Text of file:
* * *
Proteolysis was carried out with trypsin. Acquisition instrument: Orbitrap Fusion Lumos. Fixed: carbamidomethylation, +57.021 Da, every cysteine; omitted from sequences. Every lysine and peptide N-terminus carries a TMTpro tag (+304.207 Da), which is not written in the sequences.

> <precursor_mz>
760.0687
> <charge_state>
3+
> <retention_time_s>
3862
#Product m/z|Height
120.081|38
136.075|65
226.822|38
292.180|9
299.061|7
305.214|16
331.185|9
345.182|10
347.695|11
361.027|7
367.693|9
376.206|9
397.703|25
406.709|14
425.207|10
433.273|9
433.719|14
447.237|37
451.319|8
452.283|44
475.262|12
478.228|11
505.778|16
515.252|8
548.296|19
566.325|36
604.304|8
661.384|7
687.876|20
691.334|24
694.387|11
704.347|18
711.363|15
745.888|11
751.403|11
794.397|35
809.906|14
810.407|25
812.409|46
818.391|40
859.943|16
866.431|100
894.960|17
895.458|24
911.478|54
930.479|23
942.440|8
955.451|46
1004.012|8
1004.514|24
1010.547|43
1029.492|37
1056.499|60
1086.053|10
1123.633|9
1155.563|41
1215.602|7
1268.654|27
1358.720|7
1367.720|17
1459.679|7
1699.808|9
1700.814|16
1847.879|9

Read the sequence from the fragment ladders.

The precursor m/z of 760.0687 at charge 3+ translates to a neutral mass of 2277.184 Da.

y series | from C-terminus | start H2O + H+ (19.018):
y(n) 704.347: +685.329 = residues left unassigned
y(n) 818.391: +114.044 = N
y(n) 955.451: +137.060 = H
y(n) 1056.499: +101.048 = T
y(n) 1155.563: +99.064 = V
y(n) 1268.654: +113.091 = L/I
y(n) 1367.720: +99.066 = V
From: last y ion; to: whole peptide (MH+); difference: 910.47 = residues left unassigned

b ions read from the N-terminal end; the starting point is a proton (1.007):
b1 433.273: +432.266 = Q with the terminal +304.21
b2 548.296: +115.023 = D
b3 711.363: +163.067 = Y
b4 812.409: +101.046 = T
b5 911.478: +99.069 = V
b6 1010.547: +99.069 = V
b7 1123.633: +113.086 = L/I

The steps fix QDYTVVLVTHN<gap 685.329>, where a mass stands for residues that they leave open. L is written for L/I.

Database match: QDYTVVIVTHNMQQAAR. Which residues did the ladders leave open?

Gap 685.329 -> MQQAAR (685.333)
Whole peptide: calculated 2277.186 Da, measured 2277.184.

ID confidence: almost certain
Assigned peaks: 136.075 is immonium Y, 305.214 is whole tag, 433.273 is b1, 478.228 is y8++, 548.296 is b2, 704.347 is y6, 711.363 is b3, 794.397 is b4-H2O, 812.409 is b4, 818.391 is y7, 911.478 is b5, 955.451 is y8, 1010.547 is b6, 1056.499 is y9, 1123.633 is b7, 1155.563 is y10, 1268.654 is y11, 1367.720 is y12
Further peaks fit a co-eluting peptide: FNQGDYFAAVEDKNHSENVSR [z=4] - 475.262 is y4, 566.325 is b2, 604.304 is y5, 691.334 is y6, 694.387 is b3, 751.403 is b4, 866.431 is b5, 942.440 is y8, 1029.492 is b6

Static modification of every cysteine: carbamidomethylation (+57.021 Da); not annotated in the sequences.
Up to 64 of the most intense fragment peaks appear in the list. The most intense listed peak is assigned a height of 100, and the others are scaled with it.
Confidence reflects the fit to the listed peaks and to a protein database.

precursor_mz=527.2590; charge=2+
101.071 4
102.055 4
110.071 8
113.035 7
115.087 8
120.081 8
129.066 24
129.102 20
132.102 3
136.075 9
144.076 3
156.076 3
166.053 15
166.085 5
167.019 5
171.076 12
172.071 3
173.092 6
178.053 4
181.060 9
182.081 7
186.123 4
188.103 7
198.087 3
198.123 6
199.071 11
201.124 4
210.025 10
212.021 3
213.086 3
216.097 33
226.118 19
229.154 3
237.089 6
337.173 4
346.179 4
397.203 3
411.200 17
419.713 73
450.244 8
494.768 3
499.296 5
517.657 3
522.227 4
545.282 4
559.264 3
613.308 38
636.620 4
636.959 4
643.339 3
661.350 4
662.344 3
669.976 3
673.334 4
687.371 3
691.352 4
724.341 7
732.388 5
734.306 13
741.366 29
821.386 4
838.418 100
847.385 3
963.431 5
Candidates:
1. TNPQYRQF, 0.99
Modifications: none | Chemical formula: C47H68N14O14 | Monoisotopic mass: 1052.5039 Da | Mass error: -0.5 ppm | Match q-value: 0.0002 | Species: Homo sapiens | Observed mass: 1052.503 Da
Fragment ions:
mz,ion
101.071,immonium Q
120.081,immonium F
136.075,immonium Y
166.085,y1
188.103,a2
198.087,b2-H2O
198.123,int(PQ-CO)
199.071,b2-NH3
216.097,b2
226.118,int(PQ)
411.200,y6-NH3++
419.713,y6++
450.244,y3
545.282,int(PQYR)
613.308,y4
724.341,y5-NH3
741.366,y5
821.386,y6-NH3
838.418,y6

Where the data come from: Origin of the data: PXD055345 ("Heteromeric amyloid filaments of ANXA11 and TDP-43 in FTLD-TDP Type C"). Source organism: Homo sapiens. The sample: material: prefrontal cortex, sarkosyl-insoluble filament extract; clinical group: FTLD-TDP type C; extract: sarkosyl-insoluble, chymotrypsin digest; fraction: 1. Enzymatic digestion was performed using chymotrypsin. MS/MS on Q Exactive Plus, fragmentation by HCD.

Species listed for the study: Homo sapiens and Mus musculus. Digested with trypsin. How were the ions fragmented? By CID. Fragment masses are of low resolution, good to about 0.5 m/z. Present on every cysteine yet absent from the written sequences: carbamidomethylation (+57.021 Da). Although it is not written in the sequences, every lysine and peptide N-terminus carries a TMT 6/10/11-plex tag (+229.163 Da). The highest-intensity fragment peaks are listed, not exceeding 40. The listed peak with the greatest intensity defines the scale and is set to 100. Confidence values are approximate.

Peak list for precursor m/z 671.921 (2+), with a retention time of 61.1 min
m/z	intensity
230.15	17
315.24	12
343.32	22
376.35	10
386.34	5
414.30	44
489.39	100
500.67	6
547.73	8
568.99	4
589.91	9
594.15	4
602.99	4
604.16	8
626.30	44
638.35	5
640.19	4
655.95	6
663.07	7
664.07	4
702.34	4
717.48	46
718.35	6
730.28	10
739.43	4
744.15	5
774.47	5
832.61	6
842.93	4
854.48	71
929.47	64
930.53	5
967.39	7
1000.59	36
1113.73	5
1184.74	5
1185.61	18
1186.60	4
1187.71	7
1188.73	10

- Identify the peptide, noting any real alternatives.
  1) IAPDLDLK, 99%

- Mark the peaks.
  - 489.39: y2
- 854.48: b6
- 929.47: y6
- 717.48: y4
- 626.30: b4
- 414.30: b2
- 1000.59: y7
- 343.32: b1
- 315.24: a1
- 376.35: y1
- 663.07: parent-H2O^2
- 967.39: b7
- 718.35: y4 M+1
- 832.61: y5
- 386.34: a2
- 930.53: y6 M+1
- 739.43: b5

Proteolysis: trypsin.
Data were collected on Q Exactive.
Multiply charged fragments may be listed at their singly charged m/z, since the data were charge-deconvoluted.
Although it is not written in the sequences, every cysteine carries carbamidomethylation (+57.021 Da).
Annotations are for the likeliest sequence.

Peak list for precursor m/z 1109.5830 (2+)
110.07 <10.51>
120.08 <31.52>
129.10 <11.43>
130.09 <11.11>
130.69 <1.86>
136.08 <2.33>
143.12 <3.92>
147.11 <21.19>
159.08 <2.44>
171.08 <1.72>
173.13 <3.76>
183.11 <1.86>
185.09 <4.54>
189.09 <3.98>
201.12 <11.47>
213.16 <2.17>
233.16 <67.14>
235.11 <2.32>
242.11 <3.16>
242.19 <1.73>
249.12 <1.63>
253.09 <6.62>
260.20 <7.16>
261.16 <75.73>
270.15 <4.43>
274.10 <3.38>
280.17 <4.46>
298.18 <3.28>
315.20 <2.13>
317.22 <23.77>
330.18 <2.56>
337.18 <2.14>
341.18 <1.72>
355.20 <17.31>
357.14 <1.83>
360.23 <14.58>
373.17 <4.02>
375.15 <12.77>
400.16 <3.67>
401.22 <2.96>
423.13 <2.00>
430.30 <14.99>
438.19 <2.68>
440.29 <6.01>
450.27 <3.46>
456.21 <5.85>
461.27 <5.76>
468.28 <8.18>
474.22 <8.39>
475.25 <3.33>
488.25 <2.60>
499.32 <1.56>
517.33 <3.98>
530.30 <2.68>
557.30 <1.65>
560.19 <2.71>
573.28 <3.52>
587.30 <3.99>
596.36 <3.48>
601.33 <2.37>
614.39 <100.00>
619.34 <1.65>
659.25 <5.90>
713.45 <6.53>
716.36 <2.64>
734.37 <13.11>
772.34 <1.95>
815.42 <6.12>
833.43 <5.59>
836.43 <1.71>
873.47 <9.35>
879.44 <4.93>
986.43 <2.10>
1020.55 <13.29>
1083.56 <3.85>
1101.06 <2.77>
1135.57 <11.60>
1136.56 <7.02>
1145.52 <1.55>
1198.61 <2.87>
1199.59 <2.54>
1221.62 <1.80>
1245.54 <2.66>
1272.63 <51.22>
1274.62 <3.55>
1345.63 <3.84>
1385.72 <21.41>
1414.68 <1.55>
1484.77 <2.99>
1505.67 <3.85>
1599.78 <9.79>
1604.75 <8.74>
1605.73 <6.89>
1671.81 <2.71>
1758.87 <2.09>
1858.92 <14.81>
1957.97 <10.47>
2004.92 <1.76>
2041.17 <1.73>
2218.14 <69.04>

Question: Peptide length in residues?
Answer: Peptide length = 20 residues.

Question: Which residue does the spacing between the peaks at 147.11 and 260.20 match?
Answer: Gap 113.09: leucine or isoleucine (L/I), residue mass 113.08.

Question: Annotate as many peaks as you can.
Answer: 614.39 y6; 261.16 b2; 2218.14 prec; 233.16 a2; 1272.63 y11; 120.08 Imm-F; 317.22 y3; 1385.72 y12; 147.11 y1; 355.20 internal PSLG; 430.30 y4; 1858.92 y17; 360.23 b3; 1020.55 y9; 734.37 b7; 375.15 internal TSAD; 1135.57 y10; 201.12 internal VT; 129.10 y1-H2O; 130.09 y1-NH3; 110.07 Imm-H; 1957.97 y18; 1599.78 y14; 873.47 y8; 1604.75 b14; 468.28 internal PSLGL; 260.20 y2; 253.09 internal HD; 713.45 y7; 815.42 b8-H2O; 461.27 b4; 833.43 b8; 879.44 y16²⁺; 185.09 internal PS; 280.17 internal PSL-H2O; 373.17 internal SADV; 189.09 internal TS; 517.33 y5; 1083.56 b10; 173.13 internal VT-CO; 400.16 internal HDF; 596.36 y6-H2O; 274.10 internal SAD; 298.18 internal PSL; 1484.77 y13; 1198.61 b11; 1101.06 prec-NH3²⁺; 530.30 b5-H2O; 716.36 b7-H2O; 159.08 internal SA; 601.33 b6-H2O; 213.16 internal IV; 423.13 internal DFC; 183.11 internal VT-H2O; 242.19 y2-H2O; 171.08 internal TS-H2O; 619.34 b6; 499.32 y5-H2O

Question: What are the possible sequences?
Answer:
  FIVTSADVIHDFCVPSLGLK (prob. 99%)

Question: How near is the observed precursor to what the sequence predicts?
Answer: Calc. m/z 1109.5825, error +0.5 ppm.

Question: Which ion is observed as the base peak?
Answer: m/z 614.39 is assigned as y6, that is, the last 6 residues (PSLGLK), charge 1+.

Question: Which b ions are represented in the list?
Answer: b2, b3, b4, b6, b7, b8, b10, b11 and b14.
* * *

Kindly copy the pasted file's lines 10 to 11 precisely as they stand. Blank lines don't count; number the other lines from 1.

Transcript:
136.075|65
226.822|38